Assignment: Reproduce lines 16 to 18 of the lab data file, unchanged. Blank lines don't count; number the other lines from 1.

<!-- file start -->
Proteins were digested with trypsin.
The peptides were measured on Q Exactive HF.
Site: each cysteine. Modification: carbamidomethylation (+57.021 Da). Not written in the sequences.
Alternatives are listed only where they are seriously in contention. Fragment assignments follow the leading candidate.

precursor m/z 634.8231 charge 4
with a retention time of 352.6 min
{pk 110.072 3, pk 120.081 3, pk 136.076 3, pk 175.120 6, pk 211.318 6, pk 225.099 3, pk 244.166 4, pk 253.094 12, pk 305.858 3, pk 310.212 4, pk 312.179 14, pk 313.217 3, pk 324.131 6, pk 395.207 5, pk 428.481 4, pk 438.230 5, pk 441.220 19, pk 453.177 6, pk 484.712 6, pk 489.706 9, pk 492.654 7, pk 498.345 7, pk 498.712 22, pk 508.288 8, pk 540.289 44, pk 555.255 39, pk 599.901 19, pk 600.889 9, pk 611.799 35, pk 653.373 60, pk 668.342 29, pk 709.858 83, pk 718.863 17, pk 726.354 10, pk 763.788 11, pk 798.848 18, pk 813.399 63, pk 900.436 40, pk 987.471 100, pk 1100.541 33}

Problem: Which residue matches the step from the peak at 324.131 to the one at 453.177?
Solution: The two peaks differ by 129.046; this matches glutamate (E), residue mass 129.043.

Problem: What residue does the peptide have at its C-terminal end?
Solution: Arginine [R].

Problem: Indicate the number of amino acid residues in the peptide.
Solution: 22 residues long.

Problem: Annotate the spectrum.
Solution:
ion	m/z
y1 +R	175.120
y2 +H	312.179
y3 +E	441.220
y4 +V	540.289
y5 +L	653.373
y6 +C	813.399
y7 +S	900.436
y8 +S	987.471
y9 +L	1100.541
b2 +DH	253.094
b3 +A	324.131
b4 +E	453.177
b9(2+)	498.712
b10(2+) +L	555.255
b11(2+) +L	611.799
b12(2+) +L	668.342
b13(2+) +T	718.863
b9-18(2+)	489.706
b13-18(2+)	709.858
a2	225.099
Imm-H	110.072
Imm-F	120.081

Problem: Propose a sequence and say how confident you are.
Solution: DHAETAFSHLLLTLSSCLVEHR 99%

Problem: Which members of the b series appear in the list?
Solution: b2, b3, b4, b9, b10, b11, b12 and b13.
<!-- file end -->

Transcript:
ion	m/z
y1 +R	175.120
y2 +H	312.179